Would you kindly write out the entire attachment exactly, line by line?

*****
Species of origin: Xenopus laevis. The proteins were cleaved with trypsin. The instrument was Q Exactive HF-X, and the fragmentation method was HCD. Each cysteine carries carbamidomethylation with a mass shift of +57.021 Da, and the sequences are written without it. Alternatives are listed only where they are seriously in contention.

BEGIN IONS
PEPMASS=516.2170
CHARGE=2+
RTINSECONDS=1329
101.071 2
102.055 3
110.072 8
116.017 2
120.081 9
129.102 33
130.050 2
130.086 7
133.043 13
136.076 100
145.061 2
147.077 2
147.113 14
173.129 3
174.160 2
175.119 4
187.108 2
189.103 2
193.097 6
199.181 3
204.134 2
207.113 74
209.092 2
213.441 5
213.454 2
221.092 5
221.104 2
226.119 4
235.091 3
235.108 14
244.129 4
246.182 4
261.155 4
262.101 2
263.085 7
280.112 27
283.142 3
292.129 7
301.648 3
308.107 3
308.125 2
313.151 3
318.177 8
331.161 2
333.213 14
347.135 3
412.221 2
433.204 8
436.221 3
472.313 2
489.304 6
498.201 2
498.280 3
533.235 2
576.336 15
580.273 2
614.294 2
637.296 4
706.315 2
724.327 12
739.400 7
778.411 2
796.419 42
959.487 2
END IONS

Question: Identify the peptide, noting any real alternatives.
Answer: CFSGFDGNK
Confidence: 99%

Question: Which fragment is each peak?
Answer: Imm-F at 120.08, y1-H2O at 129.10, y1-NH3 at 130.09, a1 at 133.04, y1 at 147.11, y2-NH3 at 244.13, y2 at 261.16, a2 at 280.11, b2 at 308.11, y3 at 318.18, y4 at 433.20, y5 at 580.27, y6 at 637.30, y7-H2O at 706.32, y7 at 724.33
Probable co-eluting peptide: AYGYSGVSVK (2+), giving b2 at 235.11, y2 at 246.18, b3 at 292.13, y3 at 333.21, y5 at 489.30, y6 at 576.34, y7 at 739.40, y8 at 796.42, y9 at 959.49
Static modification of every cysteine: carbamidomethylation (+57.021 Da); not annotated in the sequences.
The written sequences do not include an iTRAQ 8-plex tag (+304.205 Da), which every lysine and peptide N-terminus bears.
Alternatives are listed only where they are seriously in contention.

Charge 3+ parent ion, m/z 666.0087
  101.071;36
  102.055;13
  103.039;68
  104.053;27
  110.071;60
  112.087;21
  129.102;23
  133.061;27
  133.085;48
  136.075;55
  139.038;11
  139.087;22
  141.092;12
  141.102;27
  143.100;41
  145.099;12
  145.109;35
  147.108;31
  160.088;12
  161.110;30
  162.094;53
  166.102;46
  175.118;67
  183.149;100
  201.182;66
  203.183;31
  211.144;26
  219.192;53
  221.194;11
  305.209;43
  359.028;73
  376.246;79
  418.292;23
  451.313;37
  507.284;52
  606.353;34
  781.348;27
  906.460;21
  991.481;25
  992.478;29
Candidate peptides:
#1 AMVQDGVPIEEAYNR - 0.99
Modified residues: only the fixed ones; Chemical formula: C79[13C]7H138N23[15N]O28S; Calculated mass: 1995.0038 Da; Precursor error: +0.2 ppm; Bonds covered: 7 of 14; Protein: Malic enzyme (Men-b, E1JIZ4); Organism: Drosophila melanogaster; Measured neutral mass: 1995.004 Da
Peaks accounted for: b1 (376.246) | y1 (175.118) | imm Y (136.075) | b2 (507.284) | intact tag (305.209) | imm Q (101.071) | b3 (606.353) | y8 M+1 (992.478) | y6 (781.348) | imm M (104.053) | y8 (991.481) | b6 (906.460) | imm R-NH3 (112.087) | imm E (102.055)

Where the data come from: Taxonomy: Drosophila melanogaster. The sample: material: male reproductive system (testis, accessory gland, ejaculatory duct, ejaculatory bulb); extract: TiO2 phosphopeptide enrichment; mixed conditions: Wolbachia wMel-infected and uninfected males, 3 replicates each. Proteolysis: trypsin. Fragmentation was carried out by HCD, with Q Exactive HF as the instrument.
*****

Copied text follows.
Species of origin: Xenopus laevis. The proteins were cleaved with trypsin. The instrument was Q Exactive HF-X, and the fragmentation method was HCD. Each cysteine carries carbamidomethylation with a mass shift of +57.021 Da, and the sequences are written without it. Alternatives are listed only where they are seriously in contention.

BEGIN IONS
PEPMASS=516.2170
CHARGE=2+
RTINSECONDS=1329
101.071 2
102.055 3
110.072 8
116.017 2
120.081 9
129.102 33
130.050 2
130.086 7
133.043 13
136.076 100
145.061 2
147.077 2
147.113 14
173.129 3
174.160 2
175.119 4
187.108 2
189.103 2
193.097 6
199.181 3
204.134 2
207.113 74
209.092 2
213.441 5
213.454 2
221.092 5
221.104 2
226.119 4
235.091 3
235.108 14
244.129 4
246.182 4
261.155 4
262.101 2
263.085 7
280.112 27
283.142 3
292.129 7
301.648 3
308.107 3
308.125 2
313.151 3
318.177 8
331.161 2
333.213 14
347.135 3
412.221 2
433.204 8
436.221 3
472.313 2
489.304 6
498.201 2
498.280 3
533.235 2
576.336 15
580.273 2
614.294 2
637.296 4
706.315 2
724.327 12
739.400 7
778.411 2
796.419 42
959.487 2
END IONS

Question: Identify the peptide, noting any real alternatives.
Answer: CFSGFDGNK
Confidence: 99%

Question: Which fragment is each peak?
Answer: Imm-F at 120.08, y1-H2O at 129.10, y1-NH3 at 130.09, a1 at 133.04, y1 at 147.11, y2-NH3 at 244.13, y2 at 261.16, a2 at 280.11, b2 at 308.11, y3 at 318.18, y4 at 433.20, y5 at 580.27, y6 at 637.30, y7-H2O at 706.32, y7 at 724.33
Probable co-eluting peptide: AYGYSGVSVK (2+), giving b2 at 235.11, y2 at 246.18, b3 at 292.13, y3 at 333.21, y5 at 489.30, y6 at 576.34, y7 at 739.40, y8 at 796.42, y9 at 959.49
Static modification of every cysteine: carbamidomethylation (+57.021 Da); not annotated in the sequences.
The written sequences do not include an iTRAQ 8-plex tag (+304.205 Da), which every lysine and peptide N-terminus bears.
Alternatives are listed only where they are seriously in contention.

Charge 3+ parent ion, m/z 666.0087
  101.071;36
  102.055;13
  103.039;68
  104.053;27
  110.071;60
  112.087;21
  129.102;23
  133.061;27
  133.085;48
  136.075;55
  139.038;11
  139.087;22
  141.092;12
  141.102;27
  143.100;41
  145.099;12
  145.109;35
  147.108;31
  160.088;12
  161.110;30
  162.094;53
  166.102;46
  175.118;67
  183.149;100
  201.182;66
  203.183;31
  211.144;26
  219.192;53
  221.194;11
  305.209;43
  359.028;73
  376.246;79
  418.292;23
  451.313;37
  507.284;52
  606.353;34
  781.348;27
  906.460;21
  991.481;25
  992.478;29
Candidate peptides:
#1 AMVQDGVPIEEAYNR - 0.99
Modified residues: only the fixed ones; Chemical formula: C79[13C]7H138N23[15N]O28S; Calculated mass: 1995.0038 Da; Precursor error: +0.2 ppm; Bonds covered: 7 of 14; Protein: Malic enzyme (Men-b, E1JIZ4); Organism: Drosophila melanogaster; Measured neutral mass: 1995.004 Da
Peaks accounted for: b1 (376.246) | y1 (175.118) | imm Y (136.075) | b2 (507.284) | intact tag (305.209) | imm Q (101.071) | b3 (606.353) | y8 M+1 (992.478) | y6 (781.348) | imm M (104.053) | y8 (991.481) | b6 (906.460) | imm R-NH3 (112.087) | imm E (102.055)

Where the data come from: Taxonomy: Drosophila melanogaster. The sample: material: male reproductive system (testis, accessory gland, ejaculatory duct, ejaculatory bulb); extract: TiO2 phosphopeptide enrichment; mixed conditions: Wolbachia wMel-infected and uninfected males, 3 replicates each. Proteolysis: trypsin. Fragmentation was carried out by HCD, with Q Exactive HF as the instrument.